. All great films.
You can find elements of all these in Allied, a throwback World War II espionage saga in which Québécois Canadian intelligence officer Brad Pitt parachutes into the life of fellow spy Marion Cotillard.
Together, they shoot Nazis. They have tomorrow-we-die sex in a Citroen in a sandstorm. They get married, have a baby and attempt to live happily ever after in war-ravaged London.
But what you can't find in Allied is anything but a handsome homage.
One that might attempt to be a Graham Greene-esque thriller (Pitt's character has The Ministry of Fear as bedside reading) but can't sustain itself after a rip-roaring start nor can it generate much heat in the chemistry between the two leads.
It also can't seem to marry all that retro high style - this looks like WWII as styled by Ralph Lauren - and its museum piece sensibilities with wanting to be something rather more modern: A depiction of hedonism during the Blitz.
It feels as if, having started out as a movie that is pretty much Mr and Mrs Indiana Jones for the first hour, there's been a script note from on high: More sex and drugs please.
Cue the now-married-for-real spies throwing a house party that delivers amphetamine sniffing, lesbian pashing, and bonking in every cupboard.
There might be a war on, you see, but it does feel one of many touches to this which range from curiously incongruous to only-in-the-movies implausible.
True, it is a movie made of other movies not of history. One where spies look like film stars and there's more silk in their combined wardrobes than that aforementioned parachute.
Pitt and Cotillard would seem well cast. He's dashing. She's elegant. They are lethal in their own way - Pitt's Max Vatan kills his first Nazi with the aid of a macaron; Cotlillard's Marianne kills hers with a sten gun while wearing an evening dress that, aptly, is just to die for.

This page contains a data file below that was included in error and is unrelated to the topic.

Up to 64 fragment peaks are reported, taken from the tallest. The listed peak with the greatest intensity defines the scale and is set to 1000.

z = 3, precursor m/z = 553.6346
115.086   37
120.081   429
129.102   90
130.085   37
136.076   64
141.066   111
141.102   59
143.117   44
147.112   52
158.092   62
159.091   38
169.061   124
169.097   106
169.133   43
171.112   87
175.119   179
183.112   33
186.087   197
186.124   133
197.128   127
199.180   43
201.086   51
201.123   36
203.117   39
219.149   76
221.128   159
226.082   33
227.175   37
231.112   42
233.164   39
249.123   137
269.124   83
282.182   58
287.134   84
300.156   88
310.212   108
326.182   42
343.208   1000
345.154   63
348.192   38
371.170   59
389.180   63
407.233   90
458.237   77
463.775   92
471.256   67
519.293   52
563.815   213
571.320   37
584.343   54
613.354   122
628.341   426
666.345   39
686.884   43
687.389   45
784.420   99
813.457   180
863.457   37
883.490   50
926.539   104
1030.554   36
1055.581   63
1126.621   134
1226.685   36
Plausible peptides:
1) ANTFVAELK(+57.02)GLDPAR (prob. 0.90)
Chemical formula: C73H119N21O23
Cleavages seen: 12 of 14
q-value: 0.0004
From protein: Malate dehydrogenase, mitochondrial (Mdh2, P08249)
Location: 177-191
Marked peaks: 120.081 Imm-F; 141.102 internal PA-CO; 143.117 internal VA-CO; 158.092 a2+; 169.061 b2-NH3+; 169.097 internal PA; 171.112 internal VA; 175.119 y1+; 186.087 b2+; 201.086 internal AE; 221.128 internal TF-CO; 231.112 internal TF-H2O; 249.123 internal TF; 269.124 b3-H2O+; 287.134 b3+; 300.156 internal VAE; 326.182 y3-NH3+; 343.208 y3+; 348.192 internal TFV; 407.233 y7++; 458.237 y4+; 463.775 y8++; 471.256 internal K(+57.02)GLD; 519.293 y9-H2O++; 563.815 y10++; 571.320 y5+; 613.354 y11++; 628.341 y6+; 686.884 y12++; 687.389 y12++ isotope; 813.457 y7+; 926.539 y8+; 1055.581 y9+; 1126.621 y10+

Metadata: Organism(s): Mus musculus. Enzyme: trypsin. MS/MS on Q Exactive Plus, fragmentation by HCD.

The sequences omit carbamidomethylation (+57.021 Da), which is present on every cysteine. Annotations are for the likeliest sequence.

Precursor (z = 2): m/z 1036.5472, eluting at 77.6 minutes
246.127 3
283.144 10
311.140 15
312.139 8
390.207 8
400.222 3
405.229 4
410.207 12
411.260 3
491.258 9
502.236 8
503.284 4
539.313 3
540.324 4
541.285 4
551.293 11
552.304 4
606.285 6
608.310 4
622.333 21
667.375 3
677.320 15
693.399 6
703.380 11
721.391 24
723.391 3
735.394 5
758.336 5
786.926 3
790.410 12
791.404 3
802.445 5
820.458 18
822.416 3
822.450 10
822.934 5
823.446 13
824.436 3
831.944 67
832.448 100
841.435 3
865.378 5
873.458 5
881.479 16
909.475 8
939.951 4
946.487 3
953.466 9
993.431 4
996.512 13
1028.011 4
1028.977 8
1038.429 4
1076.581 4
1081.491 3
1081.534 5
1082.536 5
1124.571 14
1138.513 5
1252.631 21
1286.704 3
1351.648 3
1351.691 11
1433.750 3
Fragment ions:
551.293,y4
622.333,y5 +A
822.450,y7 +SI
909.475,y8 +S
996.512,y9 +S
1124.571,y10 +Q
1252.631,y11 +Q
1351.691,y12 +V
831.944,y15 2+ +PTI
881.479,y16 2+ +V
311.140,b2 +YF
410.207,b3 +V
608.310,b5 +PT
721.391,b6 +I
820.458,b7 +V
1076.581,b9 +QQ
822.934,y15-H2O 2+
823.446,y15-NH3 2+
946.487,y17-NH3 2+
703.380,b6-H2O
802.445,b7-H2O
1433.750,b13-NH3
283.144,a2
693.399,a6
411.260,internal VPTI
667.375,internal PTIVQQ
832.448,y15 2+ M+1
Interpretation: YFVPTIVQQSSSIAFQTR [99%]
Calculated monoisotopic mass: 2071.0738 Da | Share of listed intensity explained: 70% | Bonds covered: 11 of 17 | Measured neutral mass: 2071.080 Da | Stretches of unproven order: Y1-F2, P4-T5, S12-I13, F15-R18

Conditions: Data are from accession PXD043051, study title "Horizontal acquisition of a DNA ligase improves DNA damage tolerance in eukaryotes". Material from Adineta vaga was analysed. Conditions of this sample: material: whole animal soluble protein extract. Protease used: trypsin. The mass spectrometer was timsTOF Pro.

They've rendezvoused as faux husband and wife in French Morocco where Marianne, a French resistance fighter, has a job in the Vichy administration based in, yes, Casablanca.
The movie sure plays it again, Sam. Even the ending involves an airfield and a plane and as it did in Casablanca the French national anthem, La Marseillaise, provides a pivotal point.
By then Allied has unravelled badly and veered into sludgy plot-stopping sentimentality.
As the trailers tell us, it might seem that Madame Vatan is not who she says she is. Max must find out the truth about his wife. Otherwise, in the words of another famous Québécois, it's so long Marianne.
Max's detective efforts are strenuous. Along the way, Pitt adds considerably to the sizeable Nazi body count he achieved in Inglourious Basterds and Fury.
But that's about the sum of his achievements here. It's a weak performance from him with Cotillard doing most of the heavy lifting.
It's her job to ponders the film's big question: What happens when spies fake their feelings?
The problem here is how Allied replies with an emotionally hollow movie which is cribbed from so many others.
Early on Marianne hassles Max for his dodgy Parisian accent. It soon had me wondering, if, on the banks of the Seine, the Saint Lawrence or even at the bar of Rick's Café American, "déjà vu" sounds any different.
Allied's strong sense of déjà vu sure makes it look nice. But it sure doesn't help make it a great film.
Verdict: Play it again, Brad.
Cast: Brad Pitt, Marion Cotillard
Director: Robert Zemeckis
Rating: M (Violence, offensive language, sex scenes & content that may disturb)
Running time: 120 mins